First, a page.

How to calculate interest rate differential (IRD)

calculate interest rate differential

The IRD is a financial penalty that may apply if you pay off your mortgage early, pay down the principal beyond what your terms allow, or break your mortgage for any reason before the term ends. The interest rate differential (IRD) is the difference between the interest rates on your current mortgage vs the interest rate that the lender can charge today.

What’s The Interest Rate Differential Based On?

The IRD is based on 2 main factors:

  1. The amount you are pre-paying
  2. An interest rate the equals the difference between your original mortgage interest rate and the interest rate that the lender can charge today

How Is Interest Rate Differential Calculated?

The interest rate differential calculation is complex and has values that can change daily as it encompasses the remaining time in your mortgage term, the current market rates, and the outstanding balance. It is important to note that there is a significant difference between how a bank will calculate this compared to a monoline lender. 

Typically, when you break a mortgage with a monoline lender you will incur a penalty of around 1% of the outstanding balance where with a bank it is around 4%. The reason for this is due to the way the interest rate differential is calculated through the “posted” rate. The banks have a posted rate that is significantly higher than the rate you will receive for a mortgage, however with a monoline lender the posted rate is the same as the one you receive. With a bank they offer you a “discount” off the posted rate so if you break your mortgage you need to cover the spread.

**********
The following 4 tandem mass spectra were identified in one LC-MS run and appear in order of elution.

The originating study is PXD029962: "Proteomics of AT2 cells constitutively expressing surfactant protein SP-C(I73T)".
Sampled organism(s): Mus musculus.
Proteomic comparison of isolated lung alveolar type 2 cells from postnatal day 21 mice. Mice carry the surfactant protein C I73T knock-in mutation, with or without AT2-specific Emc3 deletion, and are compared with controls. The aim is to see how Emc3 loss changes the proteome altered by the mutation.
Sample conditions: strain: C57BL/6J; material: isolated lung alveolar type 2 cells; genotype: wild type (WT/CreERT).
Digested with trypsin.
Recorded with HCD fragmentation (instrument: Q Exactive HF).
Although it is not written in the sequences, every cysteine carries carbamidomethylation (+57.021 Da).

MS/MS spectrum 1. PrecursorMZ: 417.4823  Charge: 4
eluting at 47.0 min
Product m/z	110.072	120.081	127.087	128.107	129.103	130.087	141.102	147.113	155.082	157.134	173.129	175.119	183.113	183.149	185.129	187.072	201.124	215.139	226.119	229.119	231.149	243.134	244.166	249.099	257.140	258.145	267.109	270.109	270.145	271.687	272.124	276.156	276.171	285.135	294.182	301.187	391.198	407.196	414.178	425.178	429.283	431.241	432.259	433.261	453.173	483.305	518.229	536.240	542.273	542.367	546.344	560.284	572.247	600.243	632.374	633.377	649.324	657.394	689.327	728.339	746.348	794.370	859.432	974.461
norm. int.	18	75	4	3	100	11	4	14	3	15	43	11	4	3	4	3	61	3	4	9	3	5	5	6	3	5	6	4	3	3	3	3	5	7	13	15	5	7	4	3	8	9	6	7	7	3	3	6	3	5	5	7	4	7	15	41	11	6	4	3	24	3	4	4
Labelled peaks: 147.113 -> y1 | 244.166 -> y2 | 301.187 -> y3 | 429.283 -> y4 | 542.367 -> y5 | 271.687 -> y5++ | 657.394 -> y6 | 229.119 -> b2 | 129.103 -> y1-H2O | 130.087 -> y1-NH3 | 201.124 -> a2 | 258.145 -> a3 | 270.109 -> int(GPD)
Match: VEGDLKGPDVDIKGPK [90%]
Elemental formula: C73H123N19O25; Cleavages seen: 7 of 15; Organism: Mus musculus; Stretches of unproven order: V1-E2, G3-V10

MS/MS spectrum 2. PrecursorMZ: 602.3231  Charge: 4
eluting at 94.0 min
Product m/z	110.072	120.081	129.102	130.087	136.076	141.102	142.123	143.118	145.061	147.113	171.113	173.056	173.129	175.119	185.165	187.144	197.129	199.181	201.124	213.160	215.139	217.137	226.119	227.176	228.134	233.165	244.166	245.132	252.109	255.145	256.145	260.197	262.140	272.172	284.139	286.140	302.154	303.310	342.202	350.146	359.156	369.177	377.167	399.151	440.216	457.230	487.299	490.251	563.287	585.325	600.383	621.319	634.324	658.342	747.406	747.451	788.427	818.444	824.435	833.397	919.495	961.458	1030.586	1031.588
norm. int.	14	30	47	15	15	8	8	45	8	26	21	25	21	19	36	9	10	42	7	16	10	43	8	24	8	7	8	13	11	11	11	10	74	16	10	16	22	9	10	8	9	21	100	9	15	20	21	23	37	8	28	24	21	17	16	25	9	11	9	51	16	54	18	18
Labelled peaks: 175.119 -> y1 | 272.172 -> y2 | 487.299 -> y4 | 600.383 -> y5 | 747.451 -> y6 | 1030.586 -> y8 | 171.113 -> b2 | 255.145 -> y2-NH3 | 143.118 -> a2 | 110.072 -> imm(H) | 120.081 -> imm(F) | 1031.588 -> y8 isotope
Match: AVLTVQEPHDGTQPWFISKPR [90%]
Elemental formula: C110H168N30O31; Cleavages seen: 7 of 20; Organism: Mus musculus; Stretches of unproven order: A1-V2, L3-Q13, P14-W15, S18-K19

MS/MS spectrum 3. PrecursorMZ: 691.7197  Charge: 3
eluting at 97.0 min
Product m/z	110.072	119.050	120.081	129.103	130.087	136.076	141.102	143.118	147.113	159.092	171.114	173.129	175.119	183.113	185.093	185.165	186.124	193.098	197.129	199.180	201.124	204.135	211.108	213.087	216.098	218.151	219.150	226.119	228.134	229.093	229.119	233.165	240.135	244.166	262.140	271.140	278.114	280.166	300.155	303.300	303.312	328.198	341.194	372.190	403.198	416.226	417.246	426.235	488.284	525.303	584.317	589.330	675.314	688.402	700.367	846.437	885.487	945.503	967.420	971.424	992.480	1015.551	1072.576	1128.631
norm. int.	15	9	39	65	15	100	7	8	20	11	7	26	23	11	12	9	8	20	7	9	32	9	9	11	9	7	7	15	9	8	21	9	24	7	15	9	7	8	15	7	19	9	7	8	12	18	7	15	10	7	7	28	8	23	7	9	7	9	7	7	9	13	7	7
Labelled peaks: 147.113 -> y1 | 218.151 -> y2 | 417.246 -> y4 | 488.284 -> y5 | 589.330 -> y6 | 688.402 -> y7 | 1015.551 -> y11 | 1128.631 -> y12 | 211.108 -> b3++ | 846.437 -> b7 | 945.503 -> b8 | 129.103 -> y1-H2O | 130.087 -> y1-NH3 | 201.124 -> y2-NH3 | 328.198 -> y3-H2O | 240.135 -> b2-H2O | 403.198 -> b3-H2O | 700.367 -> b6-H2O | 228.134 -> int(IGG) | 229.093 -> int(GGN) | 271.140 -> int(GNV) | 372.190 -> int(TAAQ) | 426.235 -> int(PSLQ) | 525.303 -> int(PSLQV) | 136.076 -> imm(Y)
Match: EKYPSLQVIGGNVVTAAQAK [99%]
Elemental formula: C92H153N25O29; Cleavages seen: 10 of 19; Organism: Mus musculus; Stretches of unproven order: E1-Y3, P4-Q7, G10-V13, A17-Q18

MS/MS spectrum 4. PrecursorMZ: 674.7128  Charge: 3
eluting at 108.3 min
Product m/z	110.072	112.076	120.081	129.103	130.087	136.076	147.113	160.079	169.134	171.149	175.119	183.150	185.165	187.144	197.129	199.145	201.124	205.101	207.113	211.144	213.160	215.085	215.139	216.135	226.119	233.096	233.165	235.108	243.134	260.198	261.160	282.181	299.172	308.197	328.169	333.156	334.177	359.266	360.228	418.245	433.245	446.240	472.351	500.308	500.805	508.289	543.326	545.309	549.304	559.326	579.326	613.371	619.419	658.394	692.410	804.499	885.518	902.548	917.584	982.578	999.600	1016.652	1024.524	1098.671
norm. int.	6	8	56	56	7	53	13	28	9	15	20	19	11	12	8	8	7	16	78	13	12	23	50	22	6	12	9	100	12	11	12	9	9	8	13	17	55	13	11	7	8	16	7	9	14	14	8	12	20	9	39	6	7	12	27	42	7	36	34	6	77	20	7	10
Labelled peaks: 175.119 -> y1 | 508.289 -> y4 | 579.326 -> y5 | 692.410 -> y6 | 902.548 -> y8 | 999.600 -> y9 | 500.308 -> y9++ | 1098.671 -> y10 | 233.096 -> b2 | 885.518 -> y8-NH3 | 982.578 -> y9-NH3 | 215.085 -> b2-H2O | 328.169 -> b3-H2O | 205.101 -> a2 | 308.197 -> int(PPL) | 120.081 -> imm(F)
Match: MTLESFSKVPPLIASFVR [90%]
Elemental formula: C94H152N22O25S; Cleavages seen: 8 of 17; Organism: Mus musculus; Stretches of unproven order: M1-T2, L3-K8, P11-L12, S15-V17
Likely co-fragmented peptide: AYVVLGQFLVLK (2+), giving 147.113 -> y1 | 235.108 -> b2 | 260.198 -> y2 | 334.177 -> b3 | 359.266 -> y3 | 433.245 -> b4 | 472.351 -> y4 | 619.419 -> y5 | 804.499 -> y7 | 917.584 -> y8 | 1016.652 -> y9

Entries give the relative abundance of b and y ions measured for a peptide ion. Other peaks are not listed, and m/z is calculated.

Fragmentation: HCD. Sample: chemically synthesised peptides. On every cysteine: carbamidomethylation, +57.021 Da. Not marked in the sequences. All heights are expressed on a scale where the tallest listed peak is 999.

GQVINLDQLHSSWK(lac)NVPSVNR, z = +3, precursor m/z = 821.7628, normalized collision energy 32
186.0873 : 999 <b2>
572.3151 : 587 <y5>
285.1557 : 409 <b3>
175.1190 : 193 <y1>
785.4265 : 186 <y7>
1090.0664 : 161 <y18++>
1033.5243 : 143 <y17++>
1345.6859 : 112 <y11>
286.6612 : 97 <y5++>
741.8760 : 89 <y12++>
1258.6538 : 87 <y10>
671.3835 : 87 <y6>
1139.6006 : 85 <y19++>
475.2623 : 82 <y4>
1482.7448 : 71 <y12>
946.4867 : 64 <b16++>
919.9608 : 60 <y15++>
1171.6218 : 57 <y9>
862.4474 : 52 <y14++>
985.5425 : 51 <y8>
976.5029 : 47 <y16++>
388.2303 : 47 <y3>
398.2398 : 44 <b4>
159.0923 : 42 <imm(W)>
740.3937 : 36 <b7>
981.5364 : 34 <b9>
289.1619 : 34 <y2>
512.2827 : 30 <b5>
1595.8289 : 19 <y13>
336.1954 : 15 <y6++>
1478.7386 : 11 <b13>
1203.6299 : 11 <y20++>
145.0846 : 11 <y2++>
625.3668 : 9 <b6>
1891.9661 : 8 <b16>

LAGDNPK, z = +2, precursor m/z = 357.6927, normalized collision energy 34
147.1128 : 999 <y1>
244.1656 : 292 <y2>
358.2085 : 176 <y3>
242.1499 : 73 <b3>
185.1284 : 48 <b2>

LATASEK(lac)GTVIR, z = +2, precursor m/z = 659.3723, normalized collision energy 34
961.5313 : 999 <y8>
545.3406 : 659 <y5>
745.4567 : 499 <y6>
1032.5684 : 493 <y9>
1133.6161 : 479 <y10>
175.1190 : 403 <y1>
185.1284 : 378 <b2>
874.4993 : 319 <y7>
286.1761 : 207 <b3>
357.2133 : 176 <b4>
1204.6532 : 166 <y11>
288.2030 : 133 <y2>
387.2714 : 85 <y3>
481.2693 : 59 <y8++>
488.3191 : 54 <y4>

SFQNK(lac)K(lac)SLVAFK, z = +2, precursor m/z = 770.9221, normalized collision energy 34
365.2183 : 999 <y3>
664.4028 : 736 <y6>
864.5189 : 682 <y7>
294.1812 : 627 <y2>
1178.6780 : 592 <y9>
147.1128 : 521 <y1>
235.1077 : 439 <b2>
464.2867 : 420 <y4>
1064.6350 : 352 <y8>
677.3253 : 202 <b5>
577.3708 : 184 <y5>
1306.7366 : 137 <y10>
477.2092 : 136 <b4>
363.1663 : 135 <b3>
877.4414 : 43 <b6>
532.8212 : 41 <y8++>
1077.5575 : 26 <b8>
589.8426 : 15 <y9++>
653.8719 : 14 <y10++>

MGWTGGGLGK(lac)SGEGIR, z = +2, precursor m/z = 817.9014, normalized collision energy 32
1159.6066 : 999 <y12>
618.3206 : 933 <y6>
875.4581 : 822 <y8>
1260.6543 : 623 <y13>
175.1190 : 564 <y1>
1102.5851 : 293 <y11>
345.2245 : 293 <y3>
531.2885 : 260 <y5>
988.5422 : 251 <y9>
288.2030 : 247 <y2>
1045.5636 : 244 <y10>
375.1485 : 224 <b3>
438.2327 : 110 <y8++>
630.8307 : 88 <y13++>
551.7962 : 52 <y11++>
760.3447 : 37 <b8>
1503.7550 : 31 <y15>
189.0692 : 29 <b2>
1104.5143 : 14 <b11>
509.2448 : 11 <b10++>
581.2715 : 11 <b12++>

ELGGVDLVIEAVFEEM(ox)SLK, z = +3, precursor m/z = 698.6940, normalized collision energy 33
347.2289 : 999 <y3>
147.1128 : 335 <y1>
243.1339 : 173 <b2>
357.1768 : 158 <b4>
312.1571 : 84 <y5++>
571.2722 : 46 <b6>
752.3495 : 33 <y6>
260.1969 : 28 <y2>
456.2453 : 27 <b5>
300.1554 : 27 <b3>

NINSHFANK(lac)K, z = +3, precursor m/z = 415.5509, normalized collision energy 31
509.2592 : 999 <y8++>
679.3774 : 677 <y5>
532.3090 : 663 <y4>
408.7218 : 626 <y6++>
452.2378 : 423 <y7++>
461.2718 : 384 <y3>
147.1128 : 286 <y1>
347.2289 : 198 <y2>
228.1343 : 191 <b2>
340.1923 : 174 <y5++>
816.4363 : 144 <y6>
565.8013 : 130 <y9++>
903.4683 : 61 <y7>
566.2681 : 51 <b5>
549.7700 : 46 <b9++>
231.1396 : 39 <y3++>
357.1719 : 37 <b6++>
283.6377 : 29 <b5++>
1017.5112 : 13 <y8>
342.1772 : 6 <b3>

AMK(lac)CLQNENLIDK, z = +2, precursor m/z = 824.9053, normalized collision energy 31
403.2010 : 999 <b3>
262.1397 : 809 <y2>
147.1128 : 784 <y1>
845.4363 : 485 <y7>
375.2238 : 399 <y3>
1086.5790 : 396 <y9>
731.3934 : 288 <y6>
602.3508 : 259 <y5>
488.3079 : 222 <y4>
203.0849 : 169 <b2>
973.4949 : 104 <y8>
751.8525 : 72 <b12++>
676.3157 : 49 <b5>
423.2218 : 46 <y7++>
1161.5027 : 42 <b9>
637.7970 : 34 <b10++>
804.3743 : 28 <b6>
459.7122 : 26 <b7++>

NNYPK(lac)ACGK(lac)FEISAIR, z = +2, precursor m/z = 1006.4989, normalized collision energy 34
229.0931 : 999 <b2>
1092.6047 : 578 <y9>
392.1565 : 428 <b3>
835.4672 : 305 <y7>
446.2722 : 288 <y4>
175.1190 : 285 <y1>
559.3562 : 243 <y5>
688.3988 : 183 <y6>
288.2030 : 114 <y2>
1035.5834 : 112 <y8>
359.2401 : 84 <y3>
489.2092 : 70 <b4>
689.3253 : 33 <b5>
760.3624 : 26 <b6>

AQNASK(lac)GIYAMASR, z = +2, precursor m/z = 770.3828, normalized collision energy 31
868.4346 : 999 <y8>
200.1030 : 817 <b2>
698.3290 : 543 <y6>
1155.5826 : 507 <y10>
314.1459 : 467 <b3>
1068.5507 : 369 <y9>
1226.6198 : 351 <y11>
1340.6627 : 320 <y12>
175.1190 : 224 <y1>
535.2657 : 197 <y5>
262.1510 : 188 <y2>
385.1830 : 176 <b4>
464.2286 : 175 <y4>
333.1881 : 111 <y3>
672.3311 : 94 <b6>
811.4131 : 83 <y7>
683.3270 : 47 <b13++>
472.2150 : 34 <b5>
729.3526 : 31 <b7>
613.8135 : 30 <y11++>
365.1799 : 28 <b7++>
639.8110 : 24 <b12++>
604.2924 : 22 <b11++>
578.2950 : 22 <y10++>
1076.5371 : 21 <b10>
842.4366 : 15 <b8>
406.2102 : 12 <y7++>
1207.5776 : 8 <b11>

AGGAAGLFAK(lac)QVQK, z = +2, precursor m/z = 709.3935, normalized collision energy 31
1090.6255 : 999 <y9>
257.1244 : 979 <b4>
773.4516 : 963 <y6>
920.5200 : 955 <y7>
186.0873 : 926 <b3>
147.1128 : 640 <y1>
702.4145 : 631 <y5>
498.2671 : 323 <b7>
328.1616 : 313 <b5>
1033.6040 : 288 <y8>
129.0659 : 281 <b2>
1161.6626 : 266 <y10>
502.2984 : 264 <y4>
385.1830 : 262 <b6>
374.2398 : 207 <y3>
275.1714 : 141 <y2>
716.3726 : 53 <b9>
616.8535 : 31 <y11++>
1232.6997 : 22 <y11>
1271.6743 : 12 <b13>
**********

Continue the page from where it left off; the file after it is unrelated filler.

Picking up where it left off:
IRD Calculation Example

Lets use a simple example to showcase this. You just took out a mortgage for $400k at a rate of 2% with a bank who has a posted rate of 5% and you decide to break it the next day. You will need to cover the spread between the posted rate of 5% and the rate you received 2%, which in this case equals 3%. 

When we take 3% of $400k we realize that the penalty is $12k to break this mortgage. Let’s look at this with a monoline lender. If you received a rate of 2%, then the posted rate would also be 2%. When you subtract the two they would cancel out and equal

0. When this occurs, the lender will have a minimum penalty of 3 months of interest (not 3 months of mortgage payments). 

When a 3-month interest penalty occurs it typically works out to be 1% of the mortgage amount or in this case around $4k. Although we may purchase a home thinking we will never break the mortgage, we need to understand that life happens. It is always a good idea to be forward thinking and consider the IRD to prevent a large, unexpected penalty from occurring.

When Do You Get Charged The IRD Penalty?

If you have a fixed rate mortgage and you decide to break it before the end of your term you may incur an interest rate differential penalty.

How To Avoid Paying The Interest Rate Differential Penalty

One of the easiest ways to avoid paying the IRD penalty is to use a variable rate mortgage. However considering that fixed rate mortgages are the most common in Canada then you should consider getting your next mortgage from a monoline lenders.

Monoline lenders IRD penalties are significantly less than the big banks, but are only accessible through your local mortgage broker.

3 Pro Tips For Your Next Mortgage:

If you want to minimize or completely avoid paying IRD penalties, and ensure that your next mortgage suits your needs it’s critical that you follow these 3 pro tips:

  1. Start early – researching, talking to your mortgage broker, and getting your finances in order.
  2. Contact your local mortgage broker to get an expert to help you find the best mortgage product.
  3. Interest rate is not the end all and be all! If you’re here reading this article you likely have been surprised with a big fee to break your mortgage. That’s why finding the lowest rate might not always be the best for your situation.
Alex Lavender

Alex Lavender

Alex Lavender is a mortgage broker based out of Halifax, Nova Scotia. He is the author of the book "Mortgages for Millennials" which is used by Canadians to understand how mortgages work. Alex was born raised in a small town in Ontario, and now finds pride in helping everyday Canadians get a mortgage for their first home.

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